That final sequence took another unexpected cue from a famous Emanuel Gottlieb Leutze painting (one, incidentally that would have been finished around the time that the events of the show were occurring).
“Once we knew that we were going to have this image of this boat on top of this hill, sort of landlocked, we knew we were going to want to frame some of those shots like that famous painting of Washington crossing the Delaware,” co-showrunner David Kajganich said. “It’s such a striking image and it was such an interesting visual parallel to make. This is our Hickey crossing the Styx version of that painting.”
Before the final episode bids farewell to that pair of major forces in the series, Episode 10 also sees the end of Dr. Goodsir (Paul Ready). His last act, after bearing witness to some of the most horrific chapters in this ill-fated expedition, is one of a sacrifice. Recognizing that his death might give his comrades a chance at survival, Goodsir takes his own life.
“It’s a kind of psychological retreat. Goodsir is so open-hearted in the show and he’s not rewarded for that as often as he’s penalized for it,” Kajganich said. “To have come to the position where he’s willing to give up his life in part to try to save Crozier and a number of other men, he knows might benefit from a chance to escape. But also because I think he’s done. I think he’s seen enough of this day and age to know he probably isn’t meant to be a part of it.”
Through the eyes of both Crozier and Lady Silence, we see the aftermath of that retreat, Goodsir’s body laid out on the common table. In another instance of the production environment helping to inform a better understanding of the characters the actors were playing, Ready had a chance to see Goodsir’s final likeness.
“I was there when it arrived on set when we were doing exterior shots in the tent. Seeing that body was very unnerving. It didn’t leave very much to the imagination and they had done such an incredible job,” Ready said. “I mean it was really freaky to see that. To my eyes, it was so lifelike. That’s basically what I would look like if I, um, you know, being out in the wilderness for a long time, grow my hair, died and somebody had cut some meat out of my ass. So, it was unnerving.”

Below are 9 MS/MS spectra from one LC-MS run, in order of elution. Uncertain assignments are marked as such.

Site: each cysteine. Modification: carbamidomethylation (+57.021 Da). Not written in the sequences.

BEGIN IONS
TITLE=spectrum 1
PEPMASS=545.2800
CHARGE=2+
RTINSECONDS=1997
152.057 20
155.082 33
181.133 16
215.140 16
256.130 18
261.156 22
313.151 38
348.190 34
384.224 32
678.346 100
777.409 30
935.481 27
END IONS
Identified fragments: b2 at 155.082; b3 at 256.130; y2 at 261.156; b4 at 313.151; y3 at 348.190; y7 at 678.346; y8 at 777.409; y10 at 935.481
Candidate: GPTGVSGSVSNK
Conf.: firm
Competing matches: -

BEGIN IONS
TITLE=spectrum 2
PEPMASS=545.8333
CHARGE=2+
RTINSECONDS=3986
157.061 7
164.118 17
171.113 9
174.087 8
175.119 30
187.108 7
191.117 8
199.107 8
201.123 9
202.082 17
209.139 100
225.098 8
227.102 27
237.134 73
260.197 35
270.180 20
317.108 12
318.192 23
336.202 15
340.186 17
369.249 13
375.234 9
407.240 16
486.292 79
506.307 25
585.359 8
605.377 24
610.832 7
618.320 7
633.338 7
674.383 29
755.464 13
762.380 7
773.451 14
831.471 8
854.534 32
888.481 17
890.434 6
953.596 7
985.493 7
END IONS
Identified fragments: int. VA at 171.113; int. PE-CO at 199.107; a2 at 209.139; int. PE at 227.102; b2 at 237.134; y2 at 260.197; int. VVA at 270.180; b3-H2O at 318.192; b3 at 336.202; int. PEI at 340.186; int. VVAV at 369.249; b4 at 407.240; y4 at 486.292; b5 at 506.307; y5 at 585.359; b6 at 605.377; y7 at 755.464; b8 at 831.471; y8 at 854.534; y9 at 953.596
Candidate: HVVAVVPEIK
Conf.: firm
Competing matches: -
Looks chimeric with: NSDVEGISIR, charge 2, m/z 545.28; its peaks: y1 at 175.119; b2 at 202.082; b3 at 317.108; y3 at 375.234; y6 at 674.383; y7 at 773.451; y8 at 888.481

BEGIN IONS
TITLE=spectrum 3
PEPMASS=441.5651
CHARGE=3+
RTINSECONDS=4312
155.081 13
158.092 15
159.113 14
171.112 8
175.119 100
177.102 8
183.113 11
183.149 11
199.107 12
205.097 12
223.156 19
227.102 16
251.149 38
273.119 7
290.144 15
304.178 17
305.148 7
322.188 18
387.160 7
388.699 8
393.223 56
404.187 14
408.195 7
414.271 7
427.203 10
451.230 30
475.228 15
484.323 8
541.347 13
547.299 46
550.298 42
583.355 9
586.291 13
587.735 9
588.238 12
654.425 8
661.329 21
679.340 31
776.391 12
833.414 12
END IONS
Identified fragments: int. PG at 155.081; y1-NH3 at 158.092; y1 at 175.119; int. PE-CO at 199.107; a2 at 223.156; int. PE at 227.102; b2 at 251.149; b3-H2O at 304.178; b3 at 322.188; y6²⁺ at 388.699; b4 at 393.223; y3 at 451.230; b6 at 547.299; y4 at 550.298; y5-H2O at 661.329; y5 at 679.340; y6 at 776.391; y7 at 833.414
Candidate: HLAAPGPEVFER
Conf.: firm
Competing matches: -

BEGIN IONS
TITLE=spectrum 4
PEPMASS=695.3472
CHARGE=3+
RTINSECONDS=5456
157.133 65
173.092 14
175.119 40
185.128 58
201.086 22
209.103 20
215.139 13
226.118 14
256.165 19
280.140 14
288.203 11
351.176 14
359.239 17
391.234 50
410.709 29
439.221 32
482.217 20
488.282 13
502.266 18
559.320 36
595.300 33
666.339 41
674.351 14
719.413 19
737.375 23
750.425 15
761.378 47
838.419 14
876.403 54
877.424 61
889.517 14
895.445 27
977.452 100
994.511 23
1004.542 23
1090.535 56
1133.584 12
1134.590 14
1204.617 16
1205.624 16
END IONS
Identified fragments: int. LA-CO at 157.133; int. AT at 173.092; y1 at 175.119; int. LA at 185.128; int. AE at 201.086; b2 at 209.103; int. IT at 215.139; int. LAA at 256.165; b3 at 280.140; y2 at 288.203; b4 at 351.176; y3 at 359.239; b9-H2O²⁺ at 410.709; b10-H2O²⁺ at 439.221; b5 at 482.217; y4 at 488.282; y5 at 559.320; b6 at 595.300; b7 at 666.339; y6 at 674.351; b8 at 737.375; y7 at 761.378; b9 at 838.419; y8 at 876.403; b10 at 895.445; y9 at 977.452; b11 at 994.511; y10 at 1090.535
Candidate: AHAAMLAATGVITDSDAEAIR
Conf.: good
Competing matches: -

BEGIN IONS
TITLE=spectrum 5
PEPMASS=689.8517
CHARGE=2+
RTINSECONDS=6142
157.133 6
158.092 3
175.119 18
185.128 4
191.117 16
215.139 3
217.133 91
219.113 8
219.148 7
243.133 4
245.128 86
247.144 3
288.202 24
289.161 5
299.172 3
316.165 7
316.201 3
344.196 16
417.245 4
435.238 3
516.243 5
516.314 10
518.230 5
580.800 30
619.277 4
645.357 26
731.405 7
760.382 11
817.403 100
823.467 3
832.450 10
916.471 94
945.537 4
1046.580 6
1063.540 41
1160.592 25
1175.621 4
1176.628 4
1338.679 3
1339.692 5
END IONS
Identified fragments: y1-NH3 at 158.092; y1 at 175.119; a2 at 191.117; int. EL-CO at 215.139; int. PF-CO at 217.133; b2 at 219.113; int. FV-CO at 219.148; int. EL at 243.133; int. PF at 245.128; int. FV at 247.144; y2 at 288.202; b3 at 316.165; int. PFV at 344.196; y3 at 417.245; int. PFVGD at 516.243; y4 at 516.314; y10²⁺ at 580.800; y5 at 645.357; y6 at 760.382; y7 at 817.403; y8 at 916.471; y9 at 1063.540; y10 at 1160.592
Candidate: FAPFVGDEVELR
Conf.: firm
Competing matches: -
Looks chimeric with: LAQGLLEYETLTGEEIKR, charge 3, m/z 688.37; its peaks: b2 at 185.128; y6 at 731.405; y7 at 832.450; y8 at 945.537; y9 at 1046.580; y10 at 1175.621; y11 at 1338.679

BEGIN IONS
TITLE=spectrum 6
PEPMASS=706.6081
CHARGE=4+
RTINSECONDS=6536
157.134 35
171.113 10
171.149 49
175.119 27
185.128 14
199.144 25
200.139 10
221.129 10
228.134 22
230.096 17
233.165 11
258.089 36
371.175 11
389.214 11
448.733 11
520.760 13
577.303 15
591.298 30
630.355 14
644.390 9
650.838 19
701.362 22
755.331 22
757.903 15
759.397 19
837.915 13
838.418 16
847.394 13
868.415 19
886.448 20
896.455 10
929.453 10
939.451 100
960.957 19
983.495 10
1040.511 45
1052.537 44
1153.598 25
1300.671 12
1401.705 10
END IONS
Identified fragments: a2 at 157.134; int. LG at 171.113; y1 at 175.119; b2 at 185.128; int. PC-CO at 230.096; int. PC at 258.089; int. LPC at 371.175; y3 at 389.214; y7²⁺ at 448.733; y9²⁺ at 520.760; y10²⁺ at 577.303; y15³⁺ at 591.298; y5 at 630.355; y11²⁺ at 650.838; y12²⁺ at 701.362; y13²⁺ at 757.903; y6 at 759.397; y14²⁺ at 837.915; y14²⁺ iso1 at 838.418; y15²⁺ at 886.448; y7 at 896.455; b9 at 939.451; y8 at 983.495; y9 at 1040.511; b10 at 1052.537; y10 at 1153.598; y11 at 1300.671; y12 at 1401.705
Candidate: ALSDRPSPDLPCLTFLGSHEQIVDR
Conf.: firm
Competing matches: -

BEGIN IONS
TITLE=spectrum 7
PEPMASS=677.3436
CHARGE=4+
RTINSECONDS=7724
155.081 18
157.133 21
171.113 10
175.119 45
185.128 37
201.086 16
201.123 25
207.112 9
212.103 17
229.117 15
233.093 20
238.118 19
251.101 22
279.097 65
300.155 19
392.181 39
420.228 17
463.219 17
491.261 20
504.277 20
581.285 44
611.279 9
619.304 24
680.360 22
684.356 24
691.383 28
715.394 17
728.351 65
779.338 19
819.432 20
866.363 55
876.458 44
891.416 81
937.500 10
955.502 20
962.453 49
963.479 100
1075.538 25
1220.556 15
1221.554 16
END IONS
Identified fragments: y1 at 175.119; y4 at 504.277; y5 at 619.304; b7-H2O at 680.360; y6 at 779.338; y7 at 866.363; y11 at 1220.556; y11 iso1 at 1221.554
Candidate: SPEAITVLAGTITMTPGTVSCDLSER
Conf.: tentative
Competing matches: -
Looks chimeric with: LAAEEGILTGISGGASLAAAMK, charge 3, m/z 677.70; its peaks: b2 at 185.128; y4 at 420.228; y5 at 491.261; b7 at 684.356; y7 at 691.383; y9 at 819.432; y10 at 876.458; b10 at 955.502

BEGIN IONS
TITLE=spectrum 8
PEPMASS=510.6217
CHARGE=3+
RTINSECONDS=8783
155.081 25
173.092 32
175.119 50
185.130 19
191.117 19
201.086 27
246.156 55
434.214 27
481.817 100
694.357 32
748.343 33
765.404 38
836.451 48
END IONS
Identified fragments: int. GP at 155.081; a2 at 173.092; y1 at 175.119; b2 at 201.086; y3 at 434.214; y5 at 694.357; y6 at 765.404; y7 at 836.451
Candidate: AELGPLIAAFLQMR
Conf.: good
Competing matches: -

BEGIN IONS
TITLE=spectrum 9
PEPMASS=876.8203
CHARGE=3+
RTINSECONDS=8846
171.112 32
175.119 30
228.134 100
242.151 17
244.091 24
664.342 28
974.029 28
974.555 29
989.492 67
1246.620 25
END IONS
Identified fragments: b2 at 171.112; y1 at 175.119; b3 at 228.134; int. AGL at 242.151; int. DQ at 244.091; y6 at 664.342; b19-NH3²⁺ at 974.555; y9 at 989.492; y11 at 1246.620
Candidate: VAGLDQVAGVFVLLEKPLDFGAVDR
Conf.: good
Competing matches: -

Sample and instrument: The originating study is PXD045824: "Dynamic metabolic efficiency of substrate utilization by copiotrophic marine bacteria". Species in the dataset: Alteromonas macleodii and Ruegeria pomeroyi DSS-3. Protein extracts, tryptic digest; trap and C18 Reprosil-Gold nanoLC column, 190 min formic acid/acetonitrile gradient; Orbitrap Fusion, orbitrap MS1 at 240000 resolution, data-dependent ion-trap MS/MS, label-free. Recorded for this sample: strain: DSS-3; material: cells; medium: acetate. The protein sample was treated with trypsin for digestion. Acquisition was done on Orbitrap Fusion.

Along with the knowledge that his death wasn’t entirely in vain, “The Terror” gives Goodsir one final grace note: a series of visions of natural wonders intercut with the final moments of his life.
“And we just hit on this idea that he would be retreating to a ground on which he could stand that he felt more confident in, this love of nature, the spirit of exploration that probably attracted him to the expedition in the first place. He thought he was going to be operating more as a naturalist and a doctor or certainly a sailor,” Kajganich said. “To have that man who is so kind and so tuned into other people’s needs, he refused to think of people in his last moments. To be thinking of objects from nature, it just seems like a great way to articulate the tragedy of his death without necessarily being opportunistic about it.”
Those final flickers of Goodsir’s life — a “moment of subjectivity,” as Kajganich puts it — stands distinct from some of the others the show has used in pivotal moments, including earlier in this episode as Johnson crawls across a banquet table towards Crozier as the rest of the surviving men leave him behind. Hugh explained that giving Goodsir control over his last thoughts was in some ways their gift to the character.
“For Goodsir, it’s not a hallucination. In that moment as Goodsir is dying, those are images that he himself has conjured up for himself at the very last moment, which in some ways the most moving and reassuring thing to know,” Hugh said. “Despite all the ugliness he’s witnessed, his last moments were full of beauty and wonder. We wanted to give Goodsir that. It just feels right.”
The Sound of the North
As with much of “The Terror,” there’s as much emphasis on what’s audible as what’s visible. In addition to setting the chilling atmosphere of the last Tuunbaq attack, Marcus Fjellström’s score added a thematic layer to the showdown.